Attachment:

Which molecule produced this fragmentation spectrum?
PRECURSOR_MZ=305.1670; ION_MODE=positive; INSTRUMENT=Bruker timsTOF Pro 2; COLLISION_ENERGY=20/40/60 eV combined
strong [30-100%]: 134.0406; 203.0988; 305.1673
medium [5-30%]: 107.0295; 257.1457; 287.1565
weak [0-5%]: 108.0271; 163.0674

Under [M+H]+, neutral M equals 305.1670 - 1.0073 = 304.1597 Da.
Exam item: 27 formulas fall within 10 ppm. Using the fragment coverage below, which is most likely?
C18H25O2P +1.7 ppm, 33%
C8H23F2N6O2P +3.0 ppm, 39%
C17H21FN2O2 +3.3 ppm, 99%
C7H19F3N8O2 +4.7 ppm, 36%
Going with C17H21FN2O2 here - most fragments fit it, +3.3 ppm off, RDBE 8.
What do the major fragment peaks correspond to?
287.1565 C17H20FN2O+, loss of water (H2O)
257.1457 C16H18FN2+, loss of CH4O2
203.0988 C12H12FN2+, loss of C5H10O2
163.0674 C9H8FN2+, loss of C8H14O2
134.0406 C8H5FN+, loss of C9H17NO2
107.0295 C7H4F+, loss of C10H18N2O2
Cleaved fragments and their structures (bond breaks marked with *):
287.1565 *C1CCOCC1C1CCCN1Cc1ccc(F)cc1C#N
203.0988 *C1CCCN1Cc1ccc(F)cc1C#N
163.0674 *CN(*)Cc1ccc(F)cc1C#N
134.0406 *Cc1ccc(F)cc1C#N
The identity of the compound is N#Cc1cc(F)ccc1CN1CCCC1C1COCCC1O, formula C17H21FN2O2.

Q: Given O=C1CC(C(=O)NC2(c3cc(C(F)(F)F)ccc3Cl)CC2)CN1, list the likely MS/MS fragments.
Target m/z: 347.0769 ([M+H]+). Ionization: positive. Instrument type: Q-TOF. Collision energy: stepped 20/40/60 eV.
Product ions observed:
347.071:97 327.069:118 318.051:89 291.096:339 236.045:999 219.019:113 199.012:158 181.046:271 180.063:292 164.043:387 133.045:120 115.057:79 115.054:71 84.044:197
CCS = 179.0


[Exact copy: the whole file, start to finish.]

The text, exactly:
Which molecule produced this fragmentation spectrum?
PRECURSOR_MZ=305.1670; ION_MODE=positive; INSTRUMENT=Bruker timsTOF Pro 2; COLLISION_ENERGY=20/40/60 eV combined
strong [30-100%]: 134.0406; 203.0988; 305.1673
medium [5-30%]: 107.0295; 257.1457; 287.1565
weak [0-5%]: 108.0271; 163.0674

Under [M+H]+, neutral M equals 305.1670 - 1.0073 = 304.1597 Da.
Exam item: 27 formulas fall within 10 ppm. Using the fragment coverage below, which is most likely?
C18H25O2P +1.7 ppm, 33%
C8H23F2N6O2P +3.0 ppm, 39%
C17H21FN2O2 +3.3 ppm, 99%
C7H19F3N8O2 +4.7 ppm, 36%
Going with C17H21FN2O2 here - most fragments fit it, +3.3 ppm off, RDBE 8.
What do the major fragment peaks correspond to?
287.1565 C17H20FN2O+, loss of water (H2O)
257.1457 C16H18FN2+, loss of CH4O2
203.0988 C12H12FN2+, loss of C5H10O2
163.0674 C9H8FN2+, loss of C8H14O2
134.0406 C8H5FN+, loss of C9H17NO2
107.0295 C7H4F+, loss of C10H18N2O2
Cleaved fragments and their structures (bond breaks marked with *):
287.1565 *C1CCOCC1C1CCCN1Cc1ccc(F)cc1C#N
203.0988 *C1CCCN1Cc1ccc(F)cc1C#N
163.0674 *CN(*)Cc1ccc(F)cc1C#N
134.0406 *Cc1ccc(F)cc1C#N
The identity of the compound is N#Cc1cc(F)ccc1CN1CCCC1C1COCCC1O, formula C17H21FN2O2.

Q: Given O=C1CC(C(=O)NC2(c3cc(C(F)(F)F)ccc3Cl)CC2)CN1, list the likely MS/MS fragments.
Target m/z: 347.0769 ([M+H]+). Ionization: positive. Instrument type: Q-TOF. Collision energy: stepped 20/40/60 eV.
Product ions observed:
347.071:97 327.069:118 318.051:89 291.096:339 236.045:999 219.019:113 199.012:158 181.046:271 180.063:292 164.043:387 133.045:120 115.057:79 115.054:71 84.044:197
CCS = 179.0